Farm workers decry poor health, safety conditions

Raymond Sixpence

BY OBEY MANAYITI

PROGRESSIVE Agriculture and Allied Industries Workers’ Union of Zimbabwe leader Raymond Sixpence yesterday claimed that the health and safety of farm workers has gone down, as he challenged government and other stakeholders to monitor the situation closely.

Sixpence said in some instances, cases of injuries or fatalities went unreported, something that goes against the spirit of protecting farm workers.

Farm workers in Zimbabwe constitute part of the underpaid cluster of the working class, rendering them vulnerable to abuse in their line of duty.

“Most of the farm owners don’t care about the welfare of their employees,” he said.

“There are no protective clothes and in some instances they can administer chemicals without any protective clothing. The employers are just worried about production. There is dire need to improve the health and safety situation on Zimbabwean farms.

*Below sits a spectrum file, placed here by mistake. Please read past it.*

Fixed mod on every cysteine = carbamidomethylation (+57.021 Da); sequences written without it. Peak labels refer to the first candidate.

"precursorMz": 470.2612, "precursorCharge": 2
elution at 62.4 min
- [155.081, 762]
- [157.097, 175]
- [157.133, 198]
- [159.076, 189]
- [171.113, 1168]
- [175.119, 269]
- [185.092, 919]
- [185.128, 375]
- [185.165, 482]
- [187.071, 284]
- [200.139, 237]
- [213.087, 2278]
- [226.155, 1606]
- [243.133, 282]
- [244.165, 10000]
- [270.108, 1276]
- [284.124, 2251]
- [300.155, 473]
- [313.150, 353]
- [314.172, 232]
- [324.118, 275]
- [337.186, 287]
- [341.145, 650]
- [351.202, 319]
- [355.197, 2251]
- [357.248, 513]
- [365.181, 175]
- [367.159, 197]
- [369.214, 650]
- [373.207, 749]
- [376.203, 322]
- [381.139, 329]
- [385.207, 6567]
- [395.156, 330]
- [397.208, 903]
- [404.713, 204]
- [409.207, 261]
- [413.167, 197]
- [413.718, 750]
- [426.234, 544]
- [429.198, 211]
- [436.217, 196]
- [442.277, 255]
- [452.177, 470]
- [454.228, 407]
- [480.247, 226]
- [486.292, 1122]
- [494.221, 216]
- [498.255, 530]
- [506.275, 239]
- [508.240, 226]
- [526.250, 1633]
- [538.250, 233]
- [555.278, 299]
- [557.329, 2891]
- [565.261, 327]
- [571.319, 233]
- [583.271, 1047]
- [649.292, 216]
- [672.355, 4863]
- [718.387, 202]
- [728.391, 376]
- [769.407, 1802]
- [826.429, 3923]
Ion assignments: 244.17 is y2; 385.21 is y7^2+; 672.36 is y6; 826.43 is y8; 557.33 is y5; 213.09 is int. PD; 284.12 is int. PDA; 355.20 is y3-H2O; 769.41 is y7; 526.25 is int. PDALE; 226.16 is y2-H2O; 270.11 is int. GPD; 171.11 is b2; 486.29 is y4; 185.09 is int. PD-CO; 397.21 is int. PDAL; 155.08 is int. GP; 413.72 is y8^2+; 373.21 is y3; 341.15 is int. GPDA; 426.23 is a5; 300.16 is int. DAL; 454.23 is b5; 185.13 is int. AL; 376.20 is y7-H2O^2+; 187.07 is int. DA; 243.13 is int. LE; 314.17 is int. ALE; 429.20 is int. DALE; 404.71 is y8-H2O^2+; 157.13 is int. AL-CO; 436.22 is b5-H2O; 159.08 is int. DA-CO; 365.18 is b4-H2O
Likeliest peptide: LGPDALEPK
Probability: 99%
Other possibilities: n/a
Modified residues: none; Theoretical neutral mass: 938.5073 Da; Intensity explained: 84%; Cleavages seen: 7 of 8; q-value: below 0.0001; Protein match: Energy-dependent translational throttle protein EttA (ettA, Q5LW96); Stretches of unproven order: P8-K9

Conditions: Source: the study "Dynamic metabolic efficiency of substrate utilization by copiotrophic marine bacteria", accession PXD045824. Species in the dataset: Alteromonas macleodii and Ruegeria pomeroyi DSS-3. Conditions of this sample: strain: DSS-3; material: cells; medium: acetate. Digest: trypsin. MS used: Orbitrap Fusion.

“The situation is very bad to the extent that we have recorded fatalities and injuries in farms, but most of the cases go unreported because the workers fear victimisation and some are unwilling to come forward,” Sixpence observed.

He called on the National Social Security Authority and the Labour ministry to conduct regular inspections at the farms to assess for themselves the health and safety situation.

This comes amid reports that a farm worker in Marondera’s Glensla Farm died on duty last week in a typical case of negligence.

The farm worker, Mukomba Mvinya reportedly succumbed to injuries sustained at the farm.

Farm owner David Tippet confirmed the incident. He said the deceased got onto a machine that he normally did not use. Sixpence said they have received many cases of fatalities or injuries on farms, but employers were reluctant to put in place mechanisms to protect their workers.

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